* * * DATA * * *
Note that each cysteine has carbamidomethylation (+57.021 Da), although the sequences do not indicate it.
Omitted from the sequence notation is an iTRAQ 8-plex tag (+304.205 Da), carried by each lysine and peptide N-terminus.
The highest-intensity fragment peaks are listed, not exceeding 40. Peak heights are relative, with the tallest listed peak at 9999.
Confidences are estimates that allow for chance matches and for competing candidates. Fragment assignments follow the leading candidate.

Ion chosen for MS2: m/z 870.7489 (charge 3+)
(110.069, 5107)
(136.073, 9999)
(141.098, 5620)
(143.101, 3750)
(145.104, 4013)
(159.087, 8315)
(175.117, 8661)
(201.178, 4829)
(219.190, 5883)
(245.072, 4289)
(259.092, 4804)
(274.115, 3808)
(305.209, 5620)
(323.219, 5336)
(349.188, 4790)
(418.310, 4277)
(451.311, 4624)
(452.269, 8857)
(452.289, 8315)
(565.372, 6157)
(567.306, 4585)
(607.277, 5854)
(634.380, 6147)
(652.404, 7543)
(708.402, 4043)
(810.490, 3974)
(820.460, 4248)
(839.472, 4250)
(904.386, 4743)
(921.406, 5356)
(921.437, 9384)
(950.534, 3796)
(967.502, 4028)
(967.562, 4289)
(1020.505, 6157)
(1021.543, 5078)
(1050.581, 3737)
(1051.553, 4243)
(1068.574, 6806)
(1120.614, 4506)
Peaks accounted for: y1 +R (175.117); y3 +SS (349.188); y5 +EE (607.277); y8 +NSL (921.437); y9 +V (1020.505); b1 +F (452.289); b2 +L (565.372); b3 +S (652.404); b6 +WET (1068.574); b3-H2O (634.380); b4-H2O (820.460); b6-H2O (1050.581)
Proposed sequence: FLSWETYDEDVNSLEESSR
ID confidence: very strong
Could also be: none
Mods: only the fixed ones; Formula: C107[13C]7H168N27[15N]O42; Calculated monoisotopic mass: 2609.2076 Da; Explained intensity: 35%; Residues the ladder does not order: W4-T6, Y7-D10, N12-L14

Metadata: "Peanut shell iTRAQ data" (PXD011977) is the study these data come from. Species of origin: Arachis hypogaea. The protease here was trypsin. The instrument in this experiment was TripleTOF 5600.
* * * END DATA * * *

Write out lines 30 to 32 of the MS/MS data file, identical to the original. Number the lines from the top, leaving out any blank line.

(708.402, 4043)
(810.490, 3974)
(820.460, 4248)